Kajira is the term for "slave-girl" in John Norman's Gor novels. Slaves in the Gorean lifestyle will refer to themselves as kajirae. The phrase "la kajira" is said to mean "I am a slave-girl" in the Gorean language, the most widely-spoken lingua franca in the known regions of the planet Gor (this is one of the few complete Gorean-language sentences given in the Gor novels).
The word is usually seen in the feminine form "kajira" (pl. "kajirae"), as most slaves in the Gorean lifestyle are female; the masculine forms are "kajirus" and "kajiri" (following the rules of Latin nominative adjective morphology, as seen also with words such as "alumnus"/"alumna", etc.). The construction "kajiras" is incorrect, but is occasionally seen in third-party writing.
A common misconception among people practicing the lifestyle or playing out the Gorean theme online is that kajirae never refer to themselves in the first person, using the terms "me" or "I", instead being allowed only to refer to themselves in the third person. If one is adhering to the novels this is inaccurate, as virtually all of the kajirae in the Gor novels do often refer to themselves in the first person (the phrase "la kajira" being an example), with third person speech being uncommon in the text. However, the books do support the idea that third-person speech is considered distinctively slave speech and that slaves may be specifically commanded to speak in such a way. In the books, a girl is ordered to speak in the third person usually as a punishment.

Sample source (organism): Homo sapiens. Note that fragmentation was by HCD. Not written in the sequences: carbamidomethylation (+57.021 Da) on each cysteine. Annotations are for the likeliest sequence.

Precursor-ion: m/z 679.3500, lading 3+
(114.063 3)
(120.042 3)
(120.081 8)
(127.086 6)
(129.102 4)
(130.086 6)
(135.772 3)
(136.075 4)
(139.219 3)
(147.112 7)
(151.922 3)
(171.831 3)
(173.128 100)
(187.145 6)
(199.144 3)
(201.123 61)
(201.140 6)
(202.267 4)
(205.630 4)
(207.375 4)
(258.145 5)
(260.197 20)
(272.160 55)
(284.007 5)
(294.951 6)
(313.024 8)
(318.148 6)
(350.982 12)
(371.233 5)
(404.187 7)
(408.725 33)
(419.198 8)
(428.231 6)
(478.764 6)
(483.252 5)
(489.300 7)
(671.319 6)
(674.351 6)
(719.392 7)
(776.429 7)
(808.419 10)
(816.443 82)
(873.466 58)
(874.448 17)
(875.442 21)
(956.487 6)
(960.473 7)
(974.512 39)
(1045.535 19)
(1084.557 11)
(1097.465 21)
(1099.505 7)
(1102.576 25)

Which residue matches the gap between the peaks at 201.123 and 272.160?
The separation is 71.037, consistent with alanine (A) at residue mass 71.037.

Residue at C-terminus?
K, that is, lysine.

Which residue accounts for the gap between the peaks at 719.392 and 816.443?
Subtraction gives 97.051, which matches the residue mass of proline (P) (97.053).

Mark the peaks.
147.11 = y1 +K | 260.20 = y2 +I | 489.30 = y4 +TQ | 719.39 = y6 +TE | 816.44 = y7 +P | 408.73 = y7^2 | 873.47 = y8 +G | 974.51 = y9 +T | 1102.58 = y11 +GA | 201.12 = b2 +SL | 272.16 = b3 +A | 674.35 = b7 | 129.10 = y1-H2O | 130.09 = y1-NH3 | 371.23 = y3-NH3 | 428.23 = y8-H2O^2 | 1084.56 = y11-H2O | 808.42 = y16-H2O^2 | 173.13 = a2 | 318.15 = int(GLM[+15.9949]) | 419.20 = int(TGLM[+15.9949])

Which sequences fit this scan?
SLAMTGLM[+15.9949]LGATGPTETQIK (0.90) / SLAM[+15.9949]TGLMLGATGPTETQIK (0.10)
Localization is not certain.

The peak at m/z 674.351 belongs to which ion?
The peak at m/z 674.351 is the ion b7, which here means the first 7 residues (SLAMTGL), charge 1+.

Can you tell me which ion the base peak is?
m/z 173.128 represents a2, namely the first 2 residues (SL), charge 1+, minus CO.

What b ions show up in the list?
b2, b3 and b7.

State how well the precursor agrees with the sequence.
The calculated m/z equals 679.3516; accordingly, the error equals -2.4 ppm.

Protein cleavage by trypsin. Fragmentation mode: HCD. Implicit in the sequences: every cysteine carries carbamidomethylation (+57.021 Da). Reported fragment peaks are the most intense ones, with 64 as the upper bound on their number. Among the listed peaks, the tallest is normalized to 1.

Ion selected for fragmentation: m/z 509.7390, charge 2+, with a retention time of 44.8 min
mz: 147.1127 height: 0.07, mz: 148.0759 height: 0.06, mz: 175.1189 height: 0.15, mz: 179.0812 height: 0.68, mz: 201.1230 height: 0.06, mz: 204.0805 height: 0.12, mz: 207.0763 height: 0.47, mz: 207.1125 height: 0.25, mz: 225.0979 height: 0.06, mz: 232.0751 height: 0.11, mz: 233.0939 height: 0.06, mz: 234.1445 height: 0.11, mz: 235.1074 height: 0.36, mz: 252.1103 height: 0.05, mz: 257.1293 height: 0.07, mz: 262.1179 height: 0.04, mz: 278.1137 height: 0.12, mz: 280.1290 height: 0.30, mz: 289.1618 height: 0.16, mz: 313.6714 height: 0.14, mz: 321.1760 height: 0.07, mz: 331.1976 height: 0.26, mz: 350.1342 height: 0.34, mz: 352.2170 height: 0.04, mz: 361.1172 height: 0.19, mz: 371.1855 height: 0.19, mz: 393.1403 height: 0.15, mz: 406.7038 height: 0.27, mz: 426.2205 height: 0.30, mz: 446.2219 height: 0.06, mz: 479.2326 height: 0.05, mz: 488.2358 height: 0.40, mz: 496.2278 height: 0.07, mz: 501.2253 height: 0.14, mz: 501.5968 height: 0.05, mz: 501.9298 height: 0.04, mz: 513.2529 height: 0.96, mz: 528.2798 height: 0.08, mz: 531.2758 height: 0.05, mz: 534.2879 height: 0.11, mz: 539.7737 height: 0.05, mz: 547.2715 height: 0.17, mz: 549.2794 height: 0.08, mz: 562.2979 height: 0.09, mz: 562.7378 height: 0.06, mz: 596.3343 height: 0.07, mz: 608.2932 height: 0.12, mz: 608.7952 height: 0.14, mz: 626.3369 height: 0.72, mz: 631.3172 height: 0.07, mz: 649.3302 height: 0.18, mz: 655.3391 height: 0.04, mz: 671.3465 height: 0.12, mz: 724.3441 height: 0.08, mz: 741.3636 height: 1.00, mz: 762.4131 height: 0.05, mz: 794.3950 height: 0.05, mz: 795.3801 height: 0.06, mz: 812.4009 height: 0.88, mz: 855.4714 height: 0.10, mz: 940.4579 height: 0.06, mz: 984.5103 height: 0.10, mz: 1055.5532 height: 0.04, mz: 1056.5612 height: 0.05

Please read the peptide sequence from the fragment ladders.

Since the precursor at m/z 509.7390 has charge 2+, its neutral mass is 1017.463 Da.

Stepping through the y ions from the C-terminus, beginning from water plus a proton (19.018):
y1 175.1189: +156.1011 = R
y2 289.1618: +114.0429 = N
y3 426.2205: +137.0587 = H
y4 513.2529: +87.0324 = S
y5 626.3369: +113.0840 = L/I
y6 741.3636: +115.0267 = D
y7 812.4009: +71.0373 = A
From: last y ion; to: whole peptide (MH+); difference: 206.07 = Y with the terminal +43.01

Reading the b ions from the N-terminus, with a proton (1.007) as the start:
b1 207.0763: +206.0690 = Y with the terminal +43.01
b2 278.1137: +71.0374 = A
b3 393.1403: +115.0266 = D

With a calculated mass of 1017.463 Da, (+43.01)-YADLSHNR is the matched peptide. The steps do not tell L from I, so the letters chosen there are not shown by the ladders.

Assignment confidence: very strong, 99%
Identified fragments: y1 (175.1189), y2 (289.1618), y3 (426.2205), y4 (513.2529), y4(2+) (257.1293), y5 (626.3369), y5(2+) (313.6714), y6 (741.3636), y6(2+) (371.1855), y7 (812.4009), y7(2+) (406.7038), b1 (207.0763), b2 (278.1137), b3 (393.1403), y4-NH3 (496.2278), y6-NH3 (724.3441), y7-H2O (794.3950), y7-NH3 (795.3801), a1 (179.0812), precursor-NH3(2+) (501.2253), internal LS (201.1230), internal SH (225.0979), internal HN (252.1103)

There exists various techniques in Gorean culture to teach Gorean slave corresponding conduct. Slave tasks may include not only sexual slavery, but also the ability to maintain a household, possess artistic skills, wear an appealing outfit and address the master in certain manner. Gorean slave women are branded, which means they are marked with certain signs burned into the flesh on being enslaved. To mark a slave as a particular owner's property a collar with owners name is placed upon on her.
Some aspects of Gorean slavery described in the Gor books — such as the basic nadu kneeling position, and the custom in the northern temperate zone city-states that a kajira's garments should allow an open-air path to her private parts, to symbolize and facilitate her constant availability and accessibility to her master — were probably influenced by the classic erotic novel Story of O.